My MBA Journey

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Project Management Week 3 – Estimation and Developing a Project Network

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This week we look at the methods of estimating project times and costs. The initial cost estimates are only intended to determine whether or not the project will proceed. Detailed costings come later and only if project is going ahead. In addition, this week looks at the establishment of a project network in order to take advantage of every opportunity to make the project efficient. This includes the process of network computation, considering the practical aspects for the analysis of the network and look at extended techniques relating to project networks.

Project estimation will always be better if you surround yourself with the right people to provide quality information. Allowing for risk is also important so there is a degree of buffering in the project that you may not have accounted for. When projects are based on estimations, the stakeholders will be aware of the bases of the project so it is essential to keep them informed along the way.

Estimating Project Times and Costs

Poor estimates can often be the reason behind project failure. Larson and Gray (2020)[1] set out seven factors that can have an impact on devising estimates for a project.

  1. Responsibility – estimates should be made by people that understand the task to be completed. They should have the experience to add expertise to the estimation.
  2. Using several people to estimate – Estimates completed by a team reaching consensus usually have a far better chance of being more accurate.
  3. Normal conditions – estimates should be based around what could be expected to be normal conditions, not optimum or worst case scenario. That qualifier should be included in the estimates.
  4. Time units – what type of time unit will be used for the project. Will it be based on hours, days, weeks, 24/7 shifts? The text suggests that where time is critical such as a transplant operation, that minutes should be considered as the unit of time.
  5. Independence – estimations should be treated on the basis that they are independent from each other even if they may be integrated in the Work Breakdown Schedule (WBS).
  6. Contingencies – estimates are not the place to include contingencies. Any estimate should be based on normal conditions. Contingencies will be allowed for separately.
  7. Risk assessment – should be included with estimates to apprise stakeholders around the risk associated with the task. Obviously, some tasks will have more risk associated with them in terms of time and cost.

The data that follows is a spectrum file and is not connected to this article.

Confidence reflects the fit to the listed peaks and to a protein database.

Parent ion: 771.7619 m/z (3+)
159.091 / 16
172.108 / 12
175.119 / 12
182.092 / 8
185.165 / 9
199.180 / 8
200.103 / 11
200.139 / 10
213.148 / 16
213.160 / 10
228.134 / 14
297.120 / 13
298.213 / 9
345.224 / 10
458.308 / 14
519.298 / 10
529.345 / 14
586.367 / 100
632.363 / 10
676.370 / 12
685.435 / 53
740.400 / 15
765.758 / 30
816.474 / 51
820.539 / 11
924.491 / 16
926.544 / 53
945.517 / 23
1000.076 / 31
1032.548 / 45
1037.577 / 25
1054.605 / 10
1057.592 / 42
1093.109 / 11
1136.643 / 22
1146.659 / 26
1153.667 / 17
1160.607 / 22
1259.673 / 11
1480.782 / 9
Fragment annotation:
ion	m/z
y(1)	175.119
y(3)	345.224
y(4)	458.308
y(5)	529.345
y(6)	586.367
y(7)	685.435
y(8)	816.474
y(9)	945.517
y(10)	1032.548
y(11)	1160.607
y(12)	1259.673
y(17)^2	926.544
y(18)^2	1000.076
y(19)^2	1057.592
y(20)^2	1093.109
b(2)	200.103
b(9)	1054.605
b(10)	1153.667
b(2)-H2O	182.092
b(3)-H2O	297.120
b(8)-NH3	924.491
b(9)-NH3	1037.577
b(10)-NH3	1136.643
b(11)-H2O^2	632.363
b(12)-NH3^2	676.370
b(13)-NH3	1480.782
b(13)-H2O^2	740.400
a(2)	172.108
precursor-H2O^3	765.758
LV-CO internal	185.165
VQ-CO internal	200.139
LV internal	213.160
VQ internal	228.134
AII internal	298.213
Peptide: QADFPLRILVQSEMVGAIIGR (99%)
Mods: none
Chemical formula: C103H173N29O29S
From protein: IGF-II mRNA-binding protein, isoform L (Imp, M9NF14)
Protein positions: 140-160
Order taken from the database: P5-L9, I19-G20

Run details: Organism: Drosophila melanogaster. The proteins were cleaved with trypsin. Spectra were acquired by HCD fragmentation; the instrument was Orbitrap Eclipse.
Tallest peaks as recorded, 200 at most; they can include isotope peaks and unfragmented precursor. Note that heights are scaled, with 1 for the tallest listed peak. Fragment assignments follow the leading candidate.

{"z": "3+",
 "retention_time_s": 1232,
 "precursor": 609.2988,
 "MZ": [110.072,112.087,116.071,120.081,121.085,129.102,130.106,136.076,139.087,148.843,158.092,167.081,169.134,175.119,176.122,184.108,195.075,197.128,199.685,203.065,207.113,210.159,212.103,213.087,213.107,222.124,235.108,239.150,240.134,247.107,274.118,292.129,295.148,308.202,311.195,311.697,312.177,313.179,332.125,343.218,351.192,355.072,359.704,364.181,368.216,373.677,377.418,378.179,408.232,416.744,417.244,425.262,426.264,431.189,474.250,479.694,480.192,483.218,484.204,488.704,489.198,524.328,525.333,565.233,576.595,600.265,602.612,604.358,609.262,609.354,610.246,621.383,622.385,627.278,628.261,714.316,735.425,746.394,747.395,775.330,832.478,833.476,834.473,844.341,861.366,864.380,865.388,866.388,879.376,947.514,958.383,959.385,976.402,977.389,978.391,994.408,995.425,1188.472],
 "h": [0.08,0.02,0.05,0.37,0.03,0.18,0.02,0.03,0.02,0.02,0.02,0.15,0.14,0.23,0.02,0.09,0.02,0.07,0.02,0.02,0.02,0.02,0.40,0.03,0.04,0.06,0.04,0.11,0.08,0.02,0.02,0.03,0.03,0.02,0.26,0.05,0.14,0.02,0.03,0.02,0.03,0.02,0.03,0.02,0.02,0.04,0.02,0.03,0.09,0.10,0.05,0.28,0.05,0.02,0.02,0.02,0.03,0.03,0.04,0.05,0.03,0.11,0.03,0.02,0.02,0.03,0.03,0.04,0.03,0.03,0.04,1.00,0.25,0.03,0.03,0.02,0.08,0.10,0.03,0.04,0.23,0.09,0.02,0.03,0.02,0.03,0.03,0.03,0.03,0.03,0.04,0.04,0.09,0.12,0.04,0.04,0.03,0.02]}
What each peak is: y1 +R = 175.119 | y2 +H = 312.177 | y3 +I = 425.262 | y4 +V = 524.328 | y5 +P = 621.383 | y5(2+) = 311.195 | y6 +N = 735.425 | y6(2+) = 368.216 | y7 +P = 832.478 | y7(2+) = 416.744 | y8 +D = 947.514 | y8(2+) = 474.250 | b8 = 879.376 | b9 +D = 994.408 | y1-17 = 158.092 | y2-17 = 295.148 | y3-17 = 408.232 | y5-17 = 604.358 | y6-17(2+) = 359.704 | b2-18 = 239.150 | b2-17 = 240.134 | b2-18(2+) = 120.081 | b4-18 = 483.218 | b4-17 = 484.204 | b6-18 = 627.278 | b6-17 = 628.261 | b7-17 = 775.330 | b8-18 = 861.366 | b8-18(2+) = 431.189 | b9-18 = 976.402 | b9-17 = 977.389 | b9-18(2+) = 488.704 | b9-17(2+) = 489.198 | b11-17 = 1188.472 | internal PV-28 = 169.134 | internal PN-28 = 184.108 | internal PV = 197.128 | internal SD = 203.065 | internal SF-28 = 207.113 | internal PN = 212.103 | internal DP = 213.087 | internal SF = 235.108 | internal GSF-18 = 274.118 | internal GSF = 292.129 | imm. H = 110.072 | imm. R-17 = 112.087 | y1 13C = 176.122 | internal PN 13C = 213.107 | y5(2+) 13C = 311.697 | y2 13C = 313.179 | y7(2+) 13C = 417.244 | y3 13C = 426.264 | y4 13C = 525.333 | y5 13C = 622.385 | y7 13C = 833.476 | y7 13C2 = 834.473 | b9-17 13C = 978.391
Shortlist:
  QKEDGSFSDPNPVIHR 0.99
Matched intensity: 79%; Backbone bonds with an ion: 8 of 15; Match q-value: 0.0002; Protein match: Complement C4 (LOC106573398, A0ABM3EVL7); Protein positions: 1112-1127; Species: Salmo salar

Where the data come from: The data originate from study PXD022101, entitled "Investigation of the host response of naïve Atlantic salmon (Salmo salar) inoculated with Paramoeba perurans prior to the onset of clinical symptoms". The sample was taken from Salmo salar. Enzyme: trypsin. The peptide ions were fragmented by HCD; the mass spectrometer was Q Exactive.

Quality of Estimates

Larson and Gray (2020 p. 137)[1] state that a “typical statement in the field is the desire to have a 95% probability of meeting time and cost estimates”. Past knowledge and experience, the right people and other factors can impact upon the quality of estimates. These can include:-

  1. Planning Horizon – estimates done on the basis that a project will be done immediately have a far greater chance of being accurate than one to be done a year hence.
  2. Project Complexity – the implementation of new technology often has the problem of time expansion which in turn can impact on costs.
  3. People – as stated above, the quality of the people and their experience can impact upon the quality of the estimates.
  4. Project Structure and Organisation – how the project team is structured can have an impact on time and cost. Dedicated project teams can provide speed whereas a team who are doing a project as a part of their everyday job will have competing priorities.
  5. Organisational culture – some organisations tolerate and even encourage padding of estimates whereas others expect accuracy.
  6. Other factors – there are external factors that can come into play at any time that can impact upon project estimates, in particular those of an external nature. The outbreak of Covid is one such example.

Estimating Methodology

Essentially, there are three types of estimating methodology. These are top-down, bottom-up or a hybrid of the two.

Figure 1: Conditions for Preferring Top-Down or Bottom-Up Time and Cost Estimates

Conditions for Preferring Top-Down or Bottom-Up Time and Cost Estimates
Source: Larson and Gray (2020)[1]

Top Down Estimating

The top down approach is often used to obtain an overview of the project to evaluate its viability. A lot of the detailed information will not be available and the method can be used until the tasks are detailed in the WBS. The application of a consensus method would call upon the expertise of senior people. A further method, the Delphi model, obtains opinions from experts in the field of the project, but still use a consensus model with other experts. This method is useful when the project is quite complex.

Another alternative is the ratio method often used by the construction industry (Larson & Gray 2020)[1]. If there is a known area and known estimates based on that area, then the two can be multiplied out to provide an estimate. An example would be where building costs are $500 a square metre and a building is 1,000 square metres, then the estimate would be $500,000. These same figures, based on experience, can also provide an estimate of the time it will take to complete the project.

The apportion method considers the expertise of managers on how costs are usually spread over different aspects of a project. Many projects exist where known percentages can be applied to envisioned projects that are similar or the same.

The final top-down approach is the function point method used in the software industry. The process is to assess the number of inputs, outputs, inquiries and data files combined with the number of interfaces and then applying a weighting to each of these combined with a factor of difficulty. This can then assist in determining what the labour cost might be.

Bottom Up Estimating

The Template Method can be used where the project is similar to past projects. Initially, this would involve a comparison of the original project to the envisaged project to identify differences. Using a database for this method can assist in reducing mistakes in estimations.

The Parametric Method has similarities to the ratio method in the top-down approach but in this case ratios are applied based on the experience of the people involved. The ratios are applied more in relation to specific work in the project as opposed to the project itself.